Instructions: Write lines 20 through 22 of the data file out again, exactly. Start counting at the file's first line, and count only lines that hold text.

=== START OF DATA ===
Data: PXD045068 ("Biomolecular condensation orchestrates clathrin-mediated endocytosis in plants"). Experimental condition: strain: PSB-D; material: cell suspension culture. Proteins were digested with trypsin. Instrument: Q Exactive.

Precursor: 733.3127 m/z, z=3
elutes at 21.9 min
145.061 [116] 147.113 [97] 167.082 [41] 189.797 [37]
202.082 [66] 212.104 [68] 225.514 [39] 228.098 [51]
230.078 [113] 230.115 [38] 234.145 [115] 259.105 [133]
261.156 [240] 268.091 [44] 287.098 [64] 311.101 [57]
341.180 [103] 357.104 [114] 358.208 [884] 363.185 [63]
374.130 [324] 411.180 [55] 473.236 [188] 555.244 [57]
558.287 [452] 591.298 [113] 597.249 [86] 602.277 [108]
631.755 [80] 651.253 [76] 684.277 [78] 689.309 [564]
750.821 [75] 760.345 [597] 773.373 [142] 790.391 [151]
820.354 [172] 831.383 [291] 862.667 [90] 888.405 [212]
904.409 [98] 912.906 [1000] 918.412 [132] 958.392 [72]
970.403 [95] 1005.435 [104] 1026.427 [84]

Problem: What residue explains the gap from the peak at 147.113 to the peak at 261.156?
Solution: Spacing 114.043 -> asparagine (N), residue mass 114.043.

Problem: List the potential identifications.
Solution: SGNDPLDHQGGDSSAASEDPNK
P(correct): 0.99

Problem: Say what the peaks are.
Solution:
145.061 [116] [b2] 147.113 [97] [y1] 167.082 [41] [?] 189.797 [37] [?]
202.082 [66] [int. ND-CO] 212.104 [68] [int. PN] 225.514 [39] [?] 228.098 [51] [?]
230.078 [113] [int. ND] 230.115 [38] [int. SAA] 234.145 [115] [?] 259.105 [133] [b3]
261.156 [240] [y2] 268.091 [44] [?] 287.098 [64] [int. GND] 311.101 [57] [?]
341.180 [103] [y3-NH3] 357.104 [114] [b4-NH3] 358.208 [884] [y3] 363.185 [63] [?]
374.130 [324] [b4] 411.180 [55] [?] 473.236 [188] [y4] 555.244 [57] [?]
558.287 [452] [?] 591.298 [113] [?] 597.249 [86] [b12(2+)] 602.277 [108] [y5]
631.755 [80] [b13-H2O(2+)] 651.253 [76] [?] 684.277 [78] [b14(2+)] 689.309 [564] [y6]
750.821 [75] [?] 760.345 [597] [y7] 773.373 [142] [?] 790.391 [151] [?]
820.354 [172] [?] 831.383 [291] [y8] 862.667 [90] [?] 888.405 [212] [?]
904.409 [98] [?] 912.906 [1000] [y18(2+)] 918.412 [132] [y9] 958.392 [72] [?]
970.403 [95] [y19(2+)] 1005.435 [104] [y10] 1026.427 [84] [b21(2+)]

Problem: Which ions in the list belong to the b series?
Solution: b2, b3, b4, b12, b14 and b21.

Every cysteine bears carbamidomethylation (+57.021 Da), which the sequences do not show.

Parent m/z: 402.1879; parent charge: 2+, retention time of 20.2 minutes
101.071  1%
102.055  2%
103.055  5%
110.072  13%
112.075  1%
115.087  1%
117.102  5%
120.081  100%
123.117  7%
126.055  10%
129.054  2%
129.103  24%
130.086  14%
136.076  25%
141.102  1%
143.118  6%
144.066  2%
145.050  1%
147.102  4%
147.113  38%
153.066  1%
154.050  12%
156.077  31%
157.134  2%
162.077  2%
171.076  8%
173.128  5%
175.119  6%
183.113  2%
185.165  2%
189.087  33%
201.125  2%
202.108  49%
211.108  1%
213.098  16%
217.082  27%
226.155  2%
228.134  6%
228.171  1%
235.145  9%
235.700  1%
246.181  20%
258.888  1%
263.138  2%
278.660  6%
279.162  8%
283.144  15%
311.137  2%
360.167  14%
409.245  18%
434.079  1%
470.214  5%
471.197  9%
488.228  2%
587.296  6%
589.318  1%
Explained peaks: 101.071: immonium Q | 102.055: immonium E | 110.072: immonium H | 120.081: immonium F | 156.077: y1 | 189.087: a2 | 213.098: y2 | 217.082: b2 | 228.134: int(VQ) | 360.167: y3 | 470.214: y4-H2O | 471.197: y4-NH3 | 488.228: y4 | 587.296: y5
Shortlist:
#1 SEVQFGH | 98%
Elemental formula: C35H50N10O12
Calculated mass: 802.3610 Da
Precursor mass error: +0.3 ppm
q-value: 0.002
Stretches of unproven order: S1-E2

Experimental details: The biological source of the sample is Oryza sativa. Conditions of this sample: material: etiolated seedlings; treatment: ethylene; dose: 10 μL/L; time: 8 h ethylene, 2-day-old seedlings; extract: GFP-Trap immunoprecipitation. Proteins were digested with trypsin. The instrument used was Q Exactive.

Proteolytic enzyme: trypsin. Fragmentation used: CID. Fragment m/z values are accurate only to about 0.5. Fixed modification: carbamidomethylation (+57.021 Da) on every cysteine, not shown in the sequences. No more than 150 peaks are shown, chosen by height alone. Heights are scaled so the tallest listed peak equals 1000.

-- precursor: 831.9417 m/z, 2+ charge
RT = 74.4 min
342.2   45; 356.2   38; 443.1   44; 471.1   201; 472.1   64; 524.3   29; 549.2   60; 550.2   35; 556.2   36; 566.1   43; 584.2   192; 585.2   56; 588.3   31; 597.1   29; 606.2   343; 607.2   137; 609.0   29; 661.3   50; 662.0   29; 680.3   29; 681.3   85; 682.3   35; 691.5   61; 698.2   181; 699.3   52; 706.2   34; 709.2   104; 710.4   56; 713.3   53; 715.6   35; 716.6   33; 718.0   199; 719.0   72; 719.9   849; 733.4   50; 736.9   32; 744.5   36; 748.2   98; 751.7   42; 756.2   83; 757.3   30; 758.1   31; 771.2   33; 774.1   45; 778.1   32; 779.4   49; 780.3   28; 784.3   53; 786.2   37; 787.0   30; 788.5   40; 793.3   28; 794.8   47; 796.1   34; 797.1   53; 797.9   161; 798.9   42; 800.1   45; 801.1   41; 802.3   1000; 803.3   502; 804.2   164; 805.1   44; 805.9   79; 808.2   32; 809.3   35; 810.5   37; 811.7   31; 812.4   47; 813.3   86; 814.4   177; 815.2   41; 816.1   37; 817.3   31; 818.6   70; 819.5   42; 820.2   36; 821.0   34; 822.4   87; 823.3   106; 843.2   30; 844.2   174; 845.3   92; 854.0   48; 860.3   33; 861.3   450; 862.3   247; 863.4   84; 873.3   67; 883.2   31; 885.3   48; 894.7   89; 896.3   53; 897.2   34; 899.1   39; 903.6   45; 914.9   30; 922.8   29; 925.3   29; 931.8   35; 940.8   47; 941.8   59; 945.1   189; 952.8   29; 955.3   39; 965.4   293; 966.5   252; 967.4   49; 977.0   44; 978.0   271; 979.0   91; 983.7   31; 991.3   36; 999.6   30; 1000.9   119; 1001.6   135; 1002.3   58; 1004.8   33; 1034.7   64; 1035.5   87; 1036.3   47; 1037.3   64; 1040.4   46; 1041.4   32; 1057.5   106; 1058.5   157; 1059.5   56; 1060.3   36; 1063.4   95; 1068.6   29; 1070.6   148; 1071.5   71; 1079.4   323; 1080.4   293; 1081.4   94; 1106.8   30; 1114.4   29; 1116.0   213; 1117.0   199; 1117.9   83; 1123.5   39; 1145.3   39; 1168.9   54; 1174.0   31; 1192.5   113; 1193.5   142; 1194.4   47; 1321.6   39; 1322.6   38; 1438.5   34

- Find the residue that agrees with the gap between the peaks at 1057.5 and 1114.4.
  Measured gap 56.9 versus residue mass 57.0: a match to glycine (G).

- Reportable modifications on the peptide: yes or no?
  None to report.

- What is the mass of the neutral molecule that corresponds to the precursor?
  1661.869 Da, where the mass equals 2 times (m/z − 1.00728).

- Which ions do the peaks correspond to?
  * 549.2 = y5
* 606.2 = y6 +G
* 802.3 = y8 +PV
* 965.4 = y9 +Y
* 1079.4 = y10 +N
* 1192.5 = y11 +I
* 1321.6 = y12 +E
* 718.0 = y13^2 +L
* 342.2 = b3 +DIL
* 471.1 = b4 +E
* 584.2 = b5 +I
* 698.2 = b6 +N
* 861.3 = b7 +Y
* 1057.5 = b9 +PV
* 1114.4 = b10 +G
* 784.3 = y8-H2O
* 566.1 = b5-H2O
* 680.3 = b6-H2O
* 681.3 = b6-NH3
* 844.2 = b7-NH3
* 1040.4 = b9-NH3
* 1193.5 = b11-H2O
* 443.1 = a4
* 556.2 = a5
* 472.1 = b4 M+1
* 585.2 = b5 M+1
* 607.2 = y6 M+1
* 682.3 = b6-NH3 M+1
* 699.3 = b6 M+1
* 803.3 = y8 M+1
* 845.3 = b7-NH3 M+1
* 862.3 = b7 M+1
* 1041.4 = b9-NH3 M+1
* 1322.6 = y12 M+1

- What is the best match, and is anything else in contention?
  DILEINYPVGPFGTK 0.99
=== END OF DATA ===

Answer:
P(correct): 0.99

Problem: Say what the peaks are.
Solution: